Ryoishi, Japan (CNN) -- Kawasaki Takeshi tried to hide his eyes as he breaks down. He is reliving the moment the "great wave" chased him and his wife into the hills.
His shock is even more raw as this wasn't supposed to happen here. Not in the small fishing village of Ryoishi where a 9 meter (30 foot) tsunami wall used to dominate the landscape.
This is not the first tsunami to devastate this area. One hundred years ago a tidal wave wiped the village out and is believed to have killed 90% of its residents.
This time it was supposed to be different but the force of the water bulldozed a path through one part of the wall and simply came over the top of it in other parts destroying everything in its path.
Takeshi used to live in the hills, but moved to the coast after the wall was built -- he says it made him feel safe.
He says, "This isn't a bad place and tsunamis don't happen that often, but after seeing the great wave my wife has decided we shouldn't be here."
His house and his boat which gave him his livelihood are both gone. Takeshi used to fish abalone and sea urchin. Fishing was one of the main industries for of employment in this region, but in Iwate prefecture alone 96% of the boats have been destroyed.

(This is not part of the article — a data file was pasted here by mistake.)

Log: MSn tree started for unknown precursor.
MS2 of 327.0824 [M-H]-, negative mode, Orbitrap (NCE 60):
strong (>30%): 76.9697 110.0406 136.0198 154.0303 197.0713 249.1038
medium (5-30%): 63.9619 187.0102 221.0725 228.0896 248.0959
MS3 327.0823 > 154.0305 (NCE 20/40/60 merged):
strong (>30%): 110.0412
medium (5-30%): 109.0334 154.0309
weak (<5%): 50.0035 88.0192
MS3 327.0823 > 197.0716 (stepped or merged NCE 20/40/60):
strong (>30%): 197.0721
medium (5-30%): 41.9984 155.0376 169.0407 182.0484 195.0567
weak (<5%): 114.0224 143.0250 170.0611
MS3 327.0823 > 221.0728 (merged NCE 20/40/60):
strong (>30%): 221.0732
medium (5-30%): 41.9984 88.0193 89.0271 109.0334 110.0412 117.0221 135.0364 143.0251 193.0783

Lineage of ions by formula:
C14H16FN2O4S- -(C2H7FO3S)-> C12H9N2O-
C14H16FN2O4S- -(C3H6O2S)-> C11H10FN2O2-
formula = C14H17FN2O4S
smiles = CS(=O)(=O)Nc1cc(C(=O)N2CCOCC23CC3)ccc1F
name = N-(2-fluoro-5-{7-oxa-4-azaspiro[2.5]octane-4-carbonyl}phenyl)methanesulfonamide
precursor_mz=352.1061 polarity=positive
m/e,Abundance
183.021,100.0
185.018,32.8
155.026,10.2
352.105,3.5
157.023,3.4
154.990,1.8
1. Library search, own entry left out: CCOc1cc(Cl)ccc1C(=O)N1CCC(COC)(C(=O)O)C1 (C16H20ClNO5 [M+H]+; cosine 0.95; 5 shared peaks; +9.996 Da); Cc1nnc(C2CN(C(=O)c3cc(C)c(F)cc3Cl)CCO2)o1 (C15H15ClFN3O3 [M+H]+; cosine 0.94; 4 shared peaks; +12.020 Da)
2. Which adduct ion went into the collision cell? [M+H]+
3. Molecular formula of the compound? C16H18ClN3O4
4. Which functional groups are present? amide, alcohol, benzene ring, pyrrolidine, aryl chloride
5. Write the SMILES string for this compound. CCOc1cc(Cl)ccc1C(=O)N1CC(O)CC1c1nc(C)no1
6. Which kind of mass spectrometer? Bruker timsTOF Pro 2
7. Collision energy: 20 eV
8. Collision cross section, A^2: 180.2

It's hard to see how the fishing industry will pick itself up again. Takeshi is moving away from the coast as is his neighbor and fellow fisherman. His wife has refused to return here since the tsunami hit.
At the age of 77, he is unlikely to be able to start from scratch. But he picks up any remnants of his fishing gear he can find, just in case. What is left intact barely fills one small basket.
His neighbor finds his clock. It has stopped at 3:22pm -- the exact moment his life changed and countless others ended.